How a legal blog survived traffic tidal wave after court's healthcare ruling

When a blog that typically attracts 30,000 visitors a day is hit with 5.35 million, its operators had better have been prepared for what seems way too big to be called a spike.

The popular SCOTUSblog, which provides news and information about the United States Supreme Court, was put to this test last week after the historic healthcare ruling and it passed with flying colors, thanks to months of planning and a willingness to spend $25,000.

"We knew we needed to do whatever it took to make sure we were capable of handling what we knew would be the biggest day in this blog's history," says Max Mallory, deputy manager of the blog, who coordinates the IT.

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The massive traffic spike was somewhat of a perfect storm for SCOTUSblog, which Supreme Court litigator Tom Goldstein of the Washington, D.C., boutique Goldstein & Russell founded in 2002. Not only is the site a respected source of Supreme Court news and information, but in the days leading up to the ruling, buzz about the blog itself began picking up. President Barack Obama's press secretary named SCOTUSblog as being one source White House officials would monitor to hear news from the court. When the news broke, two of the first media organizations to report it -- Fox News and CNN -- got the ruling wrong. Many media outlets cited SCOTUSblog as being the first to correctly report that the Supreme Court upheld the Affordable Care Act in a 5-4 decision.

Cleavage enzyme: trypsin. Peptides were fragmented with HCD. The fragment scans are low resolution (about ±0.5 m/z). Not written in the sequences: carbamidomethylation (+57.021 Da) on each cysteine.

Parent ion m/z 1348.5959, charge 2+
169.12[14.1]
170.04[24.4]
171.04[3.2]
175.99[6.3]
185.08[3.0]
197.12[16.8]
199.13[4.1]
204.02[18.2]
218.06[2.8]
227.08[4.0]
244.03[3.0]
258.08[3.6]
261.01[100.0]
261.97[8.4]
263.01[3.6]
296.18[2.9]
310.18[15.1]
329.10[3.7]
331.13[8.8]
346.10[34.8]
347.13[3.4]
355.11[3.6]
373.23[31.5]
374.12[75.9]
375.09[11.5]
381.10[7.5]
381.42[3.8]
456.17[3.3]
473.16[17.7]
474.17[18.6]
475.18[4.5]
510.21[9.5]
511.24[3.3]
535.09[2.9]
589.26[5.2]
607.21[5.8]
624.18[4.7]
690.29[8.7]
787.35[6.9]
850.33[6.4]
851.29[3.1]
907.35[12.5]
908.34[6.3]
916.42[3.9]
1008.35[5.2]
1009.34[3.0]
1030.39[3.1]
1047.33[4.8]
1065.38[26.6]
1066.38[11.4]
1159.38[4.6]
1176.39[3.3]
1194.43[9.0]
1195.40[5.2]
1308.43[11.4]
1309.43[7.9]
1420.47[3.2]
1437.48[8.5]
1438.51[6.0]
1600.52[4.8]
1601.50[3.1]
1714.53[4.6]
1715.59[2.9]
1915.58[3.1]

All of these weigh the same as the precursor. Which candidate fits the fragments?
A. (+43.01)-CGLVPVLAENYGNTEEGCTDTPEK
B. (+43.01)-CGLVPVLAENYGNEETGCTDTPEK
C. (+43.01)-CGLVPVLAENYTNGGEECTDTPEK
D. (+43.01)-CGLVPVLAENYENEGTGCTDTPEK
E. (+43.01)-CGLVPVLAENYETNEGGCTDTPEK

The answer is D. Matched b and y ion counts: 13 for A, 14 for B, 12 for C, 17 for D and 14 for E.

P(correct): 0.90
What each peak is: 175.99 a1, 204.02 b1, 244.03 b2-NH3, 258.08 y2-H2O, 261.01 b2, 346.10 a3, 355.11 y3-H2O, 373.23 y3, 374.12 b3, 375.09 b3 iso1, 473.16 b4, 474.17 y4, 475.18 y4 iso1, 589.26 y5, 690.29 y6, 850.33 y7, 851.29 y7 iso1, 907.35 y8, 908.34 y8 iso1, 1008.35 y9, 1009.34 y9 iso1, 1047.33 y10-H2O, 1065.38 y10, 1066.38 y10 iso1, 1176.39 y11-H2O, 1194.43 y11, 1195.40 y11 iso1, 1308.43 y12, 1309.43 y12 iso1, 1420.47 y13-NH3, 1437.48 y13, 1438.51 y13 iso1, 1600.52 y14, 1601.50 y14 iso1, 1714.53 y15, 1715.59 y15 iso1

But even before "decision day," as Mallory calls it, the small team at SCOTUSblog knew Thursday would put a lot of strain on the blog's IT infrastructure. The first indications came during the health care arguments at the Supreme Court in March, when SCOTUSblog received almost 1 million page views over the three days of deliberations. The blog's single server at Web hosting company Media Temple just couldn't handle the traffic. "That was enough to crash our site at various points throughout those days and it just generally kept us slow for a majority of the time the arguments were going on," Mallory says.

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